Affordable Access

Publisher Website

Calculation of the radial distribution function of bubbles in the aluminum hydrogen system

Journal of Alloys and Compounds
Publication Date
DOI: 10.1016/s0925-8388(99)00425-9
  • Sans
  • Usans
  • Modeling
  • Hydrogen-Vacancy Complex
  • Aluminum


Abstract Aluminum foils of 99.99% purity were charged with hydrogen using a gas plasma method with a voltage in the range of 1.0–1.2 keV and current densities ranging from 0.66 to 0.81 mA cm −2, resulting in the introduction of a large amount of hydrogen. X-ray diffraction measurements indicated that within experimental error there was a zero change in lattice parameter after plasma charging. This result is contradictory to almost all other FCC materials, which exhibit a lattice expansion when the hydrogen enters the lattice interstitially. It is hypothesised that the hydrogen does not enter the lattice interstitially, but instead forms a H-vacancy complex at the surface which diffuses into the volume and then clusters to form H 2 bubbles. The nature and agglomeration of the bubbles were studied with a variety of techniques, such as small angle, ultra small angle and inelastic neutron scattering (SANS, USANS and INS), transmission and scanning electron microscopy (TEM and SEM), precision density measurements (PDM) and X-ray diffraction. The USANS and SANS results indicated scattering from a wide range of bubble sizes from <10 Å up to micron size bubbles. Subsequent SEM and TEM measurements revealed the existence of bubbles on the surface, as well as in the bulk and INS experiments show that hydrogen is in the bulk in the form of H 2 molecules. In this paper we calculate the radial distribution function of the bubbles from the SANS and USANS results using methods based on the models derived by Brill et al., Fedorova et al. and Mulato et al. The scattering is assumed to be from independent spherical bubbles. Mulato et al. model is modified by incorporating smearing effects, which consider the instrumental resolution of the 30 m SANS spectrometer at NIST. The distribution functions calculated from the two methods are compared, and these distributions are then compared with the range of particle sizes found from TEM and SEM techniques.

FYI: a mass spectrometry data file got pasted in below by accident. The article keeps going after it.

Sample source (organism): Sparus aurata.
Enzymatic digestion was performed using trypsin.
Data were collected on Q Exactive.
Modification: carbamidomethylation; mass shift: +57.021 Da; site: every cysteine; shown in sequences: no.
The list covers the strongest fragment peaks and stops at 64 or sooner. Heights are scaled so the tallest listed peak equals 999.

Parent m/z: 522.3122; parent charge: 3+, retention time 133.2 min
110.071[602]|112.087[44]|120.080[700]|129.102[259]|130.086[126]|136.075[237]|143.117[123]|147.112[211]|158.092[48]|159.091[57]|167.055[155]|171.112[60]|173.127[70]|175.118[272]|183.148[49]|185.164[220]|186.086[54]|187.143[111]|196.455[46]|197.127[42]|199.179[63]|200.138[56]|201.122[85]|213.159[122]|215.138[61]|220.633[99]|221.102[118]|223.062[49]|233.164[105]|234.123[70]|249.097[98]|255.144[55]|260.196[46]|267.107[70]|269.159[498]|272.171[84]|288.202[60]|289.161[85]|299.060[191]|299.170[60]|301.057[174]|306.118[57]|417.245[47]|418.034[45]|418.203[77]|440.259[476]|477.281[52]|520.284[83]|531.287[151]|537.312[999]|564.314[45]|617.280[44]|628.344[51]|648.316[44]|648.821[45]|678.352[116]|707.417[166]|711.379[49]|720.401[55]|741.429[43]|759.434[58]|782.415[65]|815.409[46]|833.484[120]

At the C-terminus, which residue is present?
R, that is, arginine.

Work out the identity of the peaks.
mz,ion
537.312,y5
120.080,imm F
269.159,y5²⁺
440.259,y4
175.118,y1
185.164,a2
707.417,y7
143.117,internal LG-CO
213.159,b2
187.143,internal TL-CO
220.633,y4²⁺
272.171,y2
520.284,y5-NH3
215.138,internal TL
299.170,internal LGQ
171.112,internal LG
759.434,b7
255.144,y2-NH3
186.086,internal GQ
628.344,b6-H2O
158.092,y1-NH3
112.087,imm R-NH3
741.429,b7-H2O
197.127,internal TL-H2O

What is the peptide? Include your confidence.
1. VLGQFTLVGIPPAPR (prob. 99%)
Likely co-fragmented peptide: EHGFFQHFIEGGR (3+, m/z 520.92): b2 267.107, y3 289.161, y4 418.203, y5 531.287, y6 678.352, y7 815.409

There are no comments yet on this publication. Be the first to share your thoughts.


Seen <100 times